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Red Mass: Lawyers called to recognise the importance of reconciliation

The annual Mass for members of the legal profession at the beginning of their year, the Red Mass, took place at Westminster Cathedral on the morning of 1 October 2013. The Mass was celebrated by the Rt Rev. Alan Hopes, Bishop of East Anglia and former Auxiliary Bishop of Westminster with over 130 members of the legal profession in attendance.

In his homily Bishop Hopes spoke about the ‘radical promise of reconciliation, of forgiveness’ and the need to look to our own lives before the lives of others:

“The Lord teaches us, not only to forgive, but to ask our heavenly Father everyday to forgive our sins as we forgive those who sin against us. For the one who looks into the hearts and lives of others to find the truth must first face up to the truth in their own lives and hearts. And there is something rather unsettling about approaching the throne of mercy ourselves, conscious of the inadequacies in our own lives and of our own shortcomings.”

Bishop Alan also reflected on the similarities between the work of the judiciary and the priesthood:

“Those of you who are called to minister justice and administer the law are, in many ways, acting in a similar capacity to that of the priest in the confessional. The priest is there to help the sinner to accept responsibility for their actions, to have their conscience informed by the moral teachings of the Church and make restitution for their actions.”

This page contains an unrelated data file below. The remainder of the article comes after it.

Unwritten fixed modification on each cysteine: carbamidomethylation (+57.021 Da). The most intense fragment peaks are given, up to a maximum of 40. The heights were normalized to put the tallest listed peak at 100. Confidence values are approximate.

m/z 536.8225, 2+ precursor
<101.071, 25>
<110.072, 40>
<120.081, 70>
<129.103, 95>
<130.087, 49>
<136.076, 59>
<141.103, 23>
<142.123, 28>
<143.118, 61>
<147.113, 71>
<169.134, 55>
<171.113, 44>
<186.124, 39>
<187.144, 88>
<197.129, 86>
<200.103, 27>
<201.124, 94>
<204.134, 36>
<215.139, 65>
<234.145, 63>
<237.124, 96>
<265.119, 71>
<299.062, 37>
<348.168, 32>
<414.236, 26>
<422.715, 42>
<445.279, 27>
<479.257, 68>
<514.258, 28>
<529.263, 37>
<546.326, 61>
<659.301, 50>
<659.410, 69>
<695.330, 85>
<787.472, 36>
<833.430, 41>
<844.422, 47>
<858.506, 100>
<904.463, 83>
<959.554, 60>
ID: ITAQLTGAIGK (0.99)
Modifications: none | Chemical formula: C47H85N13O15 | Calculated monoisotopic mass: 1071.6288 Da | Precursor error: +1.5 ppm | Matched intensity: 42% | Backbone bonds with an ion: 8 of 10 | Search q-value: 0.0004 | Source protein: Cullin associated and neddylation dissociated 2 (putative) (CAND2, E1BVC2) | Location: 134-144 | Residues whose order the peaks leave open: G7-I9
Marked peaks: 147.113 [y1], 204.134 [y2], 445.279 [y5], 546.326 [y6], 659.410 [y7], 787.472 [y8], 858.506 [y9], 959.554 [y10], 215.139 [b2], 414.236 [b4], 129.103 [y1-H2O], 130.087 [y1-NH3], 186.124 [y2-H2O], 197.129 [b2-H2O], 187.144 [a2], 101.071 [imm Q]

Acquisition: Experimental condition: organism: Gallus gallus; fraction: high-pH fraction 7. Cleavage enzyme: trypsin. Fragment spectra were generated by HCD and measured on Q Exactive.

“These must be the highest ideals of our legal system – not simply to punish the offender, but in some way to enhance our society, to challenge them with higher ideals and to bring them with higher ideals and to bring all into fellowship and mutual responsibility.”

The custom of the Red Mass, in which the judiciary and legal profession gather to call on the Holy Spirit to guide their work, was revived in 1891 and received full official recognition in 1898, having been customary prior to the Reformation. It has been celebrated at Westminster Cathedral since 1904.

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